As the new lord of Magnus, Thomas should be at peace with the world, safe in his rightful home. But by reclaiming Magnus, Thomas defied the dark powers that want to control Magnus and its secret. In the middle of this struggle, he is haunted by two beautiful girls—one who betrayed him, one who helped him, but he still doesn’t know if he can trust either.
Martyr’s Fire is third in Sigmund Brouwer’s YA series Merlin’s Immortals, following The Orphan King and Fortress of Mist. In the first two books, Thomas sets out to recover his birthright, but is caught between the Druids and the Immortals, secret circles of power that control medieval England. Both circles want to use Thomas, but the Immortals want to claim him as one of their own—if he hasn’t been corrupted by the Druids. Martyr’s Fire picks up soon after the previous volume, reintroducing a couple of main characters while launching a new threat at Thomas’s power—a group of monks claiming to carry powerful relics and demanding allegiance from ruler and beggar alike.
As the story continues through this book, Thomas finally learns some of the secrets that have controlled his life, when another character explains the battle between the Druids and the Immortals. Even this revelation, though, leaves many more doubts and secrets that Thomas has to untangle to survive.
If you’ve read the first two books, you’ve probably got a good taste of what to expect in Martyr’s Fire—dungeons and secrets and science dressed up as magic, all in a very short read. (And, you can read the first chapter of Marty's Fire here.) If you’ve not read them yet, you may want to borrow them first and catch up on the action. Unlike many fantasy series, each volume of Merlin’s Immortals is about 200 pages long, so it's pretty easy to do, and it’s not so much what happens as why you need to care.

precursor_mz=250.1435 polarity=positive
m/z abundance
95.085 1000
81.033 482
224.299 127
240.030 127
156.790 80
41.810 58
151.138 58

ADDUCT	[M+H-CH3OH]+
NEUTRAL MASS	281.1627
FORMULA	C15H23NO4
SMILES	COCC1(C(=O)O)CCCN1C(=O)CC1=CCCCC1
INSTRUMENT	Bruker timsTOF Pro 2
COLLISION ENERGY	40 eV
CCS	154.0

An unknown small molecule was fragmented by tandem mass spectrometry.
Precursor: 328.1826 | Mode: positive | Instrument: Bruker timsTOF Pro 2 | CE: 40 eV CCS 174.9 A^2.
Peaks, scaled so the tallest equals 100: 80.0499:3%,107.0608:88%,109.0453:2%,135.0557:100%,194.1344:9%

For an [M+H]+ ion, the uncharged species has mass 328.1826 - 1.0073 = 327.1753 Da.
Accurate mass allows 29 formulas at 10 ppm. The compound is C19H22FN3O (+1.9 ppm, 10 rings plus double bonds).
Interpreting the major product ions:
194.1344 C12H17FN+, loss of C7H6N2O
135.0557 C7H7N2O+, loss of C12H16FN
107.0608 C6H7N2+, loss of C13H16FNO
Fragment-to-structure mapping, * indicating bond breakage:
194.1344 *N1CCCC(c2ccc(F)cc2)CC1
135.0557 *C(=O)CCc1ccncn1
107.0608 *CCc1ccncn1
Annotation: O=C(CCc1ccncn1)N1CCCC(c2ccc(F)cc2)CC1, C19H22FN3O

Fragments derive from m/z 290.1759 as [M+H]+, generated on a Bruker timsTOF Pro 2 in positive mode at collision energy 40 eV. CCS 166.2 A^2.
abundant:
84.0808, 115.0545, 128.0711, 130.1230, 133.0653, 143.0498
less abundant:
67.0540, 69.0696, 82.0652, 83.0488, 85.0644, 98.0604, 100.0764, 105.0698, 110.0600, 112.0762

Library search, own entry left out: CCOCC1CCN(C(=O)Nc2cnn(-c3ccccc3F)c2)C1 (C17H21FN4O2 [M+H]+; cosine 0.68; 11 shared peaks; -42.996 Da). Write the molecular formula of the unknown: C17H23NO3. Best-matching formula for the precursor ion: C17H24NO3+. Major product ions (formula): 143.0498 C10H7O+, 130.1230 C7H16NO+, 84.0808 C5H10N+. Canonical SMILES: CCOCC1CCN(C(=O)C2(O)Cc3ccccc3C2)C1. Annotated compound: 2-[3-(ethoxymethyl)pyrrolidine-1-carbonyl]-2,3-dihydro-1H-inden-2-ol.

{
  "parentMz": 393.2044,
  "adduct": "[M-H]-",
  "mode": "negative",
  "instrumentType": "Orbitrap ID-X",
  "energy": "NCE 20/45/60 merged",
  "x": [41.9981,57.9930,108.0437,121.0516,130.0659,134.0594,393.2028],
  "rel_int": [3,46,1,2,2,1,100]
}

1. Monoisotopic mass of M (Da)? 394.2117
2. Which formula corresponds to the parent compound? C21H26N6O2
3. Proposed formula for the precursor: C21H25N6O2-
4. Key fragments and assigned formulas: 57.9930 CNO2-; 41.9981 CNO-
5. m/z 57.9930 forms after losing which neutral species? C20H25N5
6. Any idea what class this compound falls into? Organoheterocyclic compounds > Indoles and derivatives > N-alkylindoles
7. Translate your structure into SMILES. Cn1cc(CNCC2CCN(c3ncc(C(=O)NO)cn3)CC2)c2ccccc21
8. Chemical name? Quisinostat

Unfortunately, I found myself getting frustrated by all the secrets. Readers do get to know more than Thomas does, but that also means knowing Thomas should be able to trust certain characters when he has no way of knowing that himself. And, after three books, I feel like Brouwer’s holding back secrets just because he won’t have anything left once he tells.
Overall, when I read the previous volumes earlier this year, I remember liking them fairly well, but after this book, I’ll probably keep reading less from being excited about the story and more because it is an interesting plot and because I want to find out what the secret of Magnus really is. It’s a good story, just not a favorite.
(As a side note, it’s not very clear from the marketing information, but when I looked up Merlin’s Immortal, the series appears to be a revised or expanded version of Brouwer’s Wings of Light/Magnus series originally published from 1992-1994. The changes seem to be irrelevant to first-time readers like me, but without reading the original series, I can’t say how much Brouwer changed in this version.)
[My thanks to WaterBrook Press for sending me a review copy of Martyr's Fire in exchange for my honest opinion of the book.]